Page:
Look down at the floor and you’ll find the Magic Carpet.
Your bench for dressing and luggage is familiar as well.
In the bathroom you can make a wish on your sink’s faucet.
Even the pattern on the shower curtain is themed for a favorite Disney princess.
As always it’s too much fun trying to find the Hidden Mickeys.
This room was everything I wanted and more. Granted it isn’t for everyone, but if you love heavy theming then stay here. The price point when we booked through Disney wasn’t any more than a standard room at the time, so if you time it right it could be a deal. This was definitely worth it.
Good: The room is impressively themed! Buildings are on a less frequented side of the resort so it is peaceful and quiet over here. Great value in terms of price against room. Unlike the French Quarter the park buses stop at multiple bus stops and there is one relatively close (three-minute walk away).
Not So Good: Far away from the common areas of the resort, so plan for a hike or drive if you want to eat at Boatwright’s, take the boat to Disney Springs, or play in the themed pool. The park bus stop near these buildings is the last one, so it can be crowded when you board or even be full in the morning. If you don’t like Disney Princesses this might not be the room you want.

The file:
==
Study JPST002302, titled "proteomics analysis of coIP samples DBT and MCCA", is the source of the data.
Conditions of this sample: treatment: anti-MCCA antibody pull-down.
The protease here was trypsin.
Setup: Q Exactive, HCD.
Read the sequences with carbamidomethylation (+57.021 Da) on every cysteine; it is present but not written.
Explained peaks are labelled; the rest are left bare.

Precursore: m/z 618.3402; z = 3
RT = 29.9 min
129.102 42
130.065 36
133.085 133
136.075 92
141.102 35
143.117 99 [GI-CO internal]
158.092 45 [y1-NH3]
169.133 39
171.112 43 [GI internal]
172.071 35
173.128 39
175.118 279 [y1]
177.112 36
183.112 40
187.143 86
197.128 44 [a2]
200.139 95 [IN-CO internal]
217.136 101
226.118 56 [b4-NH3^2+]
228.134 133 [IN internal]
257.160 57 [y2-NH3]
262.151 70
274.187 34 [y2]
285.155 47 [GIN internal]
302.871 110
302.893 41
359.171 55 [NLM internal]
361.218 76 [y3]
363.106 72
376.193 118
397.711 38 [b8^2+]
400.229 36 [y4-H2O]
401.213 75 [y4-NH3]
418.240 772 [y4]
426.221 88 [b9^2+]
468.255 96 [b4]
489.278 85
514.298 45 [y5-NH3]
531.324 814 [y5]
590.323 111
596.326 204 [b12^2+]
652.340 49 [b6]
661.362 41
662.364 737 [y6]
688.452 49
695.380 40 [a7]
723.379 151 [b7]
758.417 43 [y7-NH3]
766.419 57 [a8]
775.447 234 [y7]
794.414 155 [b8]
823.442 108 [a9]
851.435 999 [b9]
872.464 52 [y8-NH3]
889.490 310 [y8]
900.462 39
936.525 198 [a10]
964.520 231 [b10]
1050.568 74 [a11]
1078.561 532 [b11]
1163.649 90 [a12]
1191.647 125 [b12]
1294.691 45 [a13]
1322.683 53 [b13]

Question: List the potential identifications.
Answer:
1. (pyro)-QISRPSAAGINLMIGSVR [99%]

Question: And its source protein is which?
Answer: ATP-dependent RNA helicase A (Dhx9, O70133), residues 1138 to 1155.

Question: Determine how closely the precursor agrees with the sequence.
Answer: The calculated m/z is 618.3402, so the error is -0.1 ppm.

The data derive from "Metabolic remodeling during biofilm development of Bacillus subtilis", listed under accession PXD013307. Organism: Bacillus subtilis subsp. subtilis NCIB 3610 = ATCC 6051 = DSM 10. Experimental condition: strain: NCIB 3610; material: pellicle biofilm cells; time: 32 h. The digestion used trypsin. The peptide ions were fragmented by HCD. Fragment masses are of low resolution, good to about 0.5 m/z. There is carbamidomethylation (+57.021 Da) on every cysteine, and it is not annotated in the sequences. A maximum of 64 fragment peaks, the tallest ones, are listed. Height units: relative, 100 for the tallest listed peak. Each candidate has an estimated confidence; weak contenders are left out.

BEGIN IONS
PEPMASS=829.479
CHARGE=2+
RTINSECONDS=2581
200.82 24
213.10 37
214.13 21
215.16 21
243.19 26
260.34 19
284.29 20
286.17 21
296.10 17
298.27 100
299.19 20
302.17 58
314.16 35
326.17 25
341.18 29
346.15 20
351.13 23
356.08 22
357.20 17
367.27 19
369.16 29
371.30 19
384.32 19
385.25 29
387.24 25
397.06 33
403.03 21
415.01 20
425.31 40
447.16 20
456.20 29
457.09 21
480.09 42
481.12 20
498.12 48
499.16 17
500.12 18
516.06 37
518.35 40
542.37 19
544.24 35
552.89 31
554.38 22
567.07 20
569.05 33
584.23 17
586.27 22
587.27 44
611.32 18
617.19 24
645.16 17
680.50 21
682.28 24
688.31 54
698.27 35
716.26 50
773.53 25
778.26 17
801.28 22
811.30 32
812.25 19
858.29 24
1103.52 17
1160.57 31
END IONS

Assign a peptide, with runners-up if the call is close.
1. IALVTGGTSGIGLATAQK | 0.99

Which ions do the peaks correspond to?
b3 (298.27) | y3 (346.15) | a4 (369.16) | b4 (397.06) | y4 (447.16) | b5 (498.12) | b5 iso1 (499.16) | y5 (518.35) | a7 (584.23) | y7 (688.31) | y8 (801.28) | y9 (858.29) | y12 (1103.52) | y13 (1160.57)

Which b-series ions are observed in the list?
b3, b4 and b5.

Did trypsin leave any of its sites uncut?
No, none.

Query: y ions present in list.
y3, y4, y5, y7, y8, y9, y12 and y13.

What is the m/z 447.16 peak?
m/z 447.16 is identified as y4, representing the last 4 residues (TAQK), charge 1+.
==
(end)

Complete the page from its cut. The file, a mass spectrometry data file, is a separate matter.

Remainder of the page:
Best Moments: First opening that door and realizing the room was real and it was exactly like the pictures. Getting a souvenir print from Housekeeping. Coming back at night to find geckos and frogs sheltering in the hallway (so cute! Although this might not be everyone’s idea of a fond memory)
Forgettable Moments: Burning our hands on the black leather interior of our rental car after having left it in the morning sun in the parking lot (no shade in the parking lot, which is pretty standard for WDW). Getting in the resort guest line at the gate late at night and finding out the gate was broken just as a ton of other people occupied the other lane (a little help over here!); having arms too short to reach the Magic Band reader at the gate (why do you make them so far away, Disney? I thought I pulled up as close as possible without scratching my car and I still had to take the band off and wave it at the reader to get it to respond.)
Budget Range: Moderate Resort- Both of the Port Orleans resorts are favorites of adults for their balance of theme and price. I have to say that the Royal Room was an incredible bargain, especially when you look at the price for a room at the Art of Animation Resort. A night here will set you back anywhere between $175-275 depending on the time of year and discounts. If you’re traveling when kids are still in school there is a higher chance you could score a Royal Room with a nice discount.
Summed Up As A Song: “The evening star is shining bright, so make a wish and hold on tight. There’s magic in the air tonight, and anything can happen.” Down in New Orleans (Prologue) (This really is a prime example of Disney magic in their hotels. Staying here made me look forward to each morning and what would surprise us next.)